climate change transport

Aviation emissions: do we have a deal?

We’re still waiting for Britain to sign the paperwork*, but enough other countries have now ratified the Paris Agreement for it to be officially in force. Notably, the US and China signed on ahead of the G20 summit last month.

That’s good news, but one thing that isn’t covered by the global climate agreement is aviation. Since planes fly between countries, no individual nation wants to take responsibility for the emissions, and they have been exempt from carbon accounting. Nobody has aviation on their books, so there’s little incentive to take it seriously. Even if you did, you’d be lacking one of the most obvious levers for pricing in the environmental cost of flying: aviation fuel is exempt from tax too, thanks to a long-standing international agreement.

All of which means its been down to specialist bodies to negotiate with the industry and try and find solutions, and this week the UN’s International Civil Aviation Organization managed to wrangle a deal.

As we’ve come to expect from these sorts of agreements, how significant you think this is depends on whether you agree that any deal is better than no deal. If you do, then you’ve got one. Like COP21 last year, that’s not nothing, given the levels of disagreement. If you were hoping for an actual solution though, you probably won’t be surprised to learn that the agreement leaves a lot to be desired.

As usual, the fundamental issue is about expansion. All things must grow, in our growth obsessed system. GDP, shareholder value, airport capacity, and passenger numbers. So any talk of caps to aviation is a non-starter. Carbon pricing might have been a better approach, but that hasn’t worked either. Instead, airlines have agreed to off-set emissions through forestry and other emissions reducing projects.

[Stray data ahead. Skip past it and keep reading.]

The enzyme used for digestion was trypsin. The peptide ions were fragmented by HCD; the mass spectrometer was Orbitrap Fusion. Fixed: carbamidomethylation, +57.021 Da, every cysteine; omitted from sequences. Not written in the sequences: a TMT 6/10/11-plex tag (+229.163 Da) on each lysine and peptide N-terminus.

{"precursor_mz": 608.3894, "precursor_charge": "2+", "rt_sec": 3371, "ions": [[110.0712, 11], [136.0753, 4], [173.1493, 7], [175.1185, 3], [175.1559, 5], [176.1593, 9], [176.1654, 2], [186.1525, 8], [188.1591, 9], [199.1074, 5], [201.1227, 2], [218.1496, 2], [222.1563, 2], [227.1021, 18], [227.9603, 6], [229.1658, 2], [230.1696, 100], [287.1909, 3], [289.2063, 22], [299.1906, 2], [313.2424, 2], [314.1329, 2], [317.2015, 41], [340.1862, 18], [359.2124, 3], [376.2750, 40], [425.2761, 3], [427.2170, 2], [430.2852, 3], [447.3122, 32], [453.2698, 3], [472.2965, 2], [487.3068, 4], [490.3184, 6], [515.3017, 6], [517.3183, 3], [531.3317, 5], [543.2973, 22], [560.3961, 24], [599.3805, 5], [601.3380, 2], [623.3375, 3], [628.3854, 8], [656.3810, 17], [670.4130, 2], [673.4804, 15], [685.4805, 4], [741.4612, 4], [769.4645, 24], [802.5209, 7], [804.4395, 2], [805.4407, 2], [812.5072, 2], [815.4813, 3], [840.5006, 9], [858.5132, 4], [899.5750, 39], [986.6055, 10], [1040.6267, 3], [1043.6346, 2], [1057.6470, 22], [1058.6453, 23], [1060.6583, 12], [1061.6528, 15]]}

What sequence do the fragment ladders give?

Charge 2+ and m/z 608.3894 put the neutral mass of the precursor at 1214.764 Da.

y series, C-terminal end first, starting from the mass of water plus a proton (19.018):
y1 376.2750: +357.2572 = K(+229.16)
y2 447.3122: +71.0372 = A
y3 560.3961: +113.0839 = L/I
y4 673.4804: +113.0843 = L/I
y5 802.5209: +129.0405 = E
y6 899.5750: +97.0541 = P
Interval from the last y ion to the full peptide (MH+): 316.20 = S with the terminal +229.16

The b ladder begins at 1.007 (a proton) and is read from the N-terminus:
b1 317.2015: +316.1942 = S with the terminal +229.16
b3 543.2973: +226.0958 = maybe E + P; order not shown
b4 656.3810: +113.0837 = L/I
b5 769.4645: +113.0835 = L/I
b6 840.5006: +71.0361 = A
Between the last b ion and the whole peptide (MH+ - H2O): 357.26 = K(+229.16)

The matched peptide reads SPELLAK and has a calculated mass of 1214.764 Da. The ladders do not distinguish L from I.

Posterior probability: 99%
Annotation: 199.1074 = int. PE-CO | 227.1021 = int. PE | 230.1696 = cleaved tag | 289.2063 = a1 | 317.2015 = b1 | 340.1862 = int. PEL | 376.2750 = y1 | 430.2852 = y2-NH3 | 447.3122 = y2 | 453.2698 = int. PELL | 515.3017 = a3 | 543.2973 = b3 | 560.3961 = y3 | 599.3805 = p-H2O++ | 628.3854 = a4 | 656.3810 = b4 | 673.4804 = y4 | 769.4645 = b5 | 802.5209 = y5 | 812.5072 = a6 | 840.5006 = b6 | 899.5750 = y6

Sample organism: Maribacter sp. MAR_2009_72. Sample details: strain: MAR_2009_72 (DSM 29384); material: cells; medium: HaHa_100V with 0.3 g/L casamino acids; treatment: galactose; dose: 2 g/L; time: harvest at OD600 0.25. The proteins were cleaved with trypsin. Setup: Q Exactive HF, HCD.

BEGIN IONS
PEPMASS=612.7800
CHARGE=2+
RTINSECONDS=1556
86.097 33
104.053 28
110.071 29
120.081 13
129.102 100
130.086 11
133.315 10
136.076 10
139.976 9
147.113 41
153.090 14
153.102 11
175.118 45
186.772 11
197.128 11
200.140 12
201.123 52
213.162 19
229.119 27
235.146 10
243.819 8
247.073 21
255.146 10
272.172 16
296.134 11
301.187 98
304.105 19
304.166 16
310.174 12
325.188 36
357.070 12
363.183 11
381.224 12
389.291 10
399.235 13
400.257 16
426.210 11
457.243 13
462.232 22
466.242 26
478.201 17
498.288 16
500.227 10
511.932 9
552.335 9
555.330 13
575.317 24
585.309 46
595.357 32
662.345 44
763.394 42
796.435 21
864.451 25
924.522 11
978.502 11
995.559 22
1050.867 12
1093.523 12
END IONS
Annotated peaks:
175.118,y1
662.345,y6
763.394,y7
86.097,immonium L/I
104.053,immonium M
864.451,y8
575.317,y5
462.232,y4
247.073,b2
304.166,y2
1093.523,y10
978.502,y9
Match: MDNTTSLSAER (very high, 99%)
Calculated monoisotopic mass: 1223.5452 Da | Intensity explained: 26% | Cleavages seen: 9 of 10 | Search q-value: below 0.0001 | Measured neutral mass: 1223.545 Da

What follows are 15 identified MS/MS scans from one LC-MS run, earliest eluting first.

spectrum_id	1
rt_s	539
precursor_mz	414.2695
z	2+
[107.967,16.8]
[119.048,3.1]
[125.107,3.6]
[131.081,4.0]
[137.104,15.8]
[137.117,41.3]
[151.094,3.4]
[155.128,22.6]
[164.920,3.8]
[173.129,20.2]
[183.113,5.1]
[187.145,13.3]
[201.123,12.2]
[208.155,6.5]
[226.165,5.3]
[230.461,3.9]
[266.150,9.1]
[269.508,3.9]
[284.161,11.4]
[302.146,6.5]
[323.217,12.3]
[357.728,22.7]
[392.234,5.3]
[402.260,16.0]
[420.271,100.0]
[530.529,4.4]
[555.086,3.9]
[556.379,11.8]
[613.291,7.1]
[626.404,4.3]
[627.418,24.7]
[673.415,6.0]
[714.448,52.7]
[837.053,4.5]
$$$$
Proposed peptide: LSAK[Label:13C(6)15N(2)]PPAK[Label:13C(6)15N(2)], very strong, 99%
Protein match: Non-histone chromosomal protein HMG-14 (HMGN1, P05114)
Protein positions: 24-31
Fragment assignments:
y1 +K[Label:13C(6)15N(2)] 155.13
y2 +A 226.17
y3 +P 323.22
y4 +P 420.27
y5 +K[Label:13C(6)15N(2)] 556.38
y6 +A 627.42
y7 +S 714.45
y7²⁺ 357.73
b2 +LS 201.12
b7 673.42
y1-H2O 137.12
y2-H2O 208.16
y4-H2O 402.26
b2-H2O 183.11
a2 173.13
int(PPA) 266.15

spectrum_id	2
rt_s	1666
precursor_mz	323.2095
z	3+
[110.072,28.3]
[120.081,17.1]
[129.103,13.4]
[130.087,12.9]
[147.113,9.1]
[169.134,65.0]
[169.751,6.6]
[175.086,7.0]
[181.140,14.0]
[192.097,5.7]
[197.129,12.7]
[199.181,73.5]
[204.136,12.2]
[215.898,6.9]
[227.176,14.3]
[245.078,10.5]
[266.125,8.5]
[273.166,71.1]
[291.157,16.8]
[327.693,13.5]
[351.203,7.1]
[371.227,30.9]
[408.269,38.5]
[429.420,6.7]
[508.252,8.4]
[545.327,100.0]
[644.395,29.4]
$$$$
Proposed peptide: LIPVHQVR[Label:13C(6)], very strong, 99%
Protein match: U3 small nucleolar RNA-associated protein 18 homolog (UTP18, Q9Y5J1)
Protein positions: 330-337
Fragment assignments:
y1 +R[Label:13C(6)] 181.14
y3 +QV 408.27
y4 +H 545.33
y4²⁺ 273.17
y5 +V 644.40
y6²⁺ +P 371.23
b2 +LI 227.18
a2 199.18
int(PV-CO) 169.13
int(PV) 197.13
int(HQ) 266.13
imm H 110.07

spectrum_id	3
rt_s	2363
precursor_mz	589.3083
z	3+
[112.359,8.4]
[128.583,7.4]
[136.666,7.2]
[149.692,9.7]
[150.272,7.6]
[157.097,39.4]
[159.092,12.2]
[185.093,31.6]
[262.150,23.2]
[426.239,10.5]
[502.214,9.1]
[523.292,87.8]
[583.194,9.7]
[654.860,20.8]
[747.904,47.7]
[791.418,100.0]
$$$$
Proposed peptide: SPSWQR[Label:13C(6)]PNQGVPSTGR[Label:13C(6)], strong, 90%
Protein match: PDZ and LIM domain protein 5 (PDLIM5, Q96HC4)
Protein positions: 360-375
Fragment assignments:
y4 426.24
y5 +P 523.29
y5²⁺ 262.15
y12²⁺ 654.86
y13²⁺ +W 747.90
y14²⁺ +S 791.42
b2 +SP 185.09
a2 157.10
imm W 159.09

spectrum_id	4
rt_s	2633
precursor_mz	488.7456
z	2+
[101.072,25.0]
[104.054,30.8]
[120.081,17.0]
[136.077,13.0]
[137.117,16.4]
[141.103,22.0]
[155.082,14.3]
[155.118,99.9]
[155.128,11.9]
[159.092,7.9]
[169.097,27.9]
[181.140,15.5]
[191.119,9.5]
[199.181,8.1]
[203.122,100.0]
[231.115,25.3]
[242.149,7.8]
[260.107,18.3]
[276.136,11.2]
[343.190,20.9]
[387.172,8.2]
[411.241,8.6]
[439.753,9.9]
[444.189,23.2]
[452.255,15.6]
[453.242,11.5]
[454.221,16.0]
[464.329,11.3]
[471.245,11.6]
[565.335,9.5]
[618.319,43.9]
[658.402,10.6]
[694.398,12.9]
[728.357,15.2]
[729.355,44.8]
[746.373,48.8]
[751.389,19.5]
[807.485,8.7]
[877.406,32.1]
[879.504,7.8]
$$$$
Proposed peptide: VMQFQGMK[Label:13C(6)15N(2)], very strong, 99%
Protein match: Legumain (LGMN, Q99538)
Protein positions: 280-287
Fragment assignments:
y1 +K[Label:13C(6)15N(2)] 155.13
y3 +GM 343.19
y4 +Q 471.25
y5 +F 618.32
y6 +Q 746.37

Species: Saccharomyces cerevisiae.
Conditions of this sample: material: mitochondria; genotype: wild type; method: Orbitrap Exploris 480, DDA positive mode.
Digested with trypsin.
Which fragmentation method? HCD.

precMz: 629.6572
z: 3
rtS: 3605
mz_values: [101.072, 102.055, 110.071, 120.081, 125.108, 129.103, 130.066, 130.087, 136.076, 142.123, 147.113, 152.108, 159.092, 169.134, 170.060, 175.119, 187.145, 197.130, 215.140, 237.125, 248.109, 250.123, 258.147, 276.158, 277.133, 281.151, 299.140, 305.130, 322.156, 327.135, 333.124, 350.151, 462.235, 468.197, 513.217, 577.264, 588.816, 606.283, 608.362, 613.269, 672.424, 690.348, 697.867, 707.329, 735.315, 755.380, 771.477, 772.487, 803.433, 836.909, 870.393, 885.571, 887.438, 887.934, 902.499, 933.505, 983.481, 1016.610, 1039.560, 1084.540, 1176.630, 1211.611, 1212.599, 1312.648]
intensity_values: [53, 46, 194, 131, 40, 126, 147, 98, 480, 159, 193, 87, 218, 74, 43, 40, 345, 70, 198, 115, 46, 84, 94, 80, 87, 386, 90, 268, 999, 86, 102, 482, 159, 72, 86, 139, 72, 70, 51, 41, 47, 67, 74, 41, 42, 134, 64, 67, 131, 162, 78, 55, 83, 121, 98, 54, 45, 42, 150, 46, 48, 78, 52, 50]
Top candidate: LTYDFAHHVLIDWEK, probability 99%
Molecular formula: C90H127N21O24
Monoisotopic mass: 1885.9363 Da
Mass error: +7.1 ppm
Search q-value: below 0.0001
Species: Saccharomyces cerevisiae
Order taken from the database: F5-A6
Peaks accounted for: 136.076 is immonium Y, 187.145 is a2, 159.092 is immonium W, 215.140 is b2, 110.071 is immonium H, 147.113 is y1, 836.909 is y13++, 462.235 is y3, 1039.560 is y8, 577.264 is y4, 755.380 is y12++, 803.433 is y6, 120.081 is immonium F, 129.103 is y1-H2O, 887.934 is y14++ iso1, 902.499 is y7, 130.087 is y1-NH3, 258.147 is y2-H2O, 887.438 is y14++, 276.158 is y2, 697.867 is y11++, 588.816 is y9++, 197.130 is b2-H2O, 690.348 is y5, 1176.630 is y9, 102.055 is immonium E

If that wasn’t weak enough already, the benchmark for targeted reductions in emissions will be set at 2020 levels. Then the whole scheme will be voluntary until 2027, and then the agreement expires in 2035 anyway.

As aviation lobbyists love to remind us, emissions from aviation are in the single digits when we look at global CO2. How could 2% be a problem? The reason is – and I need to make a video about this at some point – that everything matters when you’re remember the carbon budget. We need to reduce emissions by 90%, which means that by 2050 aviation’s share will have gone from 2% to a whole fifth of the budget. And that’s without any growth. As we’ve just seen, aviation is figuring on biggering. So what will it be, if aviation keeps on growing? Half the pie?

Now bear in mind that it is the global elite who fly – only the richest 5% of the world have ever been on a plane, and the number of regular fliers is smaller still. That’s widening as low cost carriers expand in developing countries, but let’s say we double access and the top 10% can afford to fly. Do we really want to grant half the carbon budget to an activity reserved for the richest? Do we really want to make steeper cuts to electricity generation, heating, industry and agriculture to make room for it? Seems like a fairly serious justice issue to me.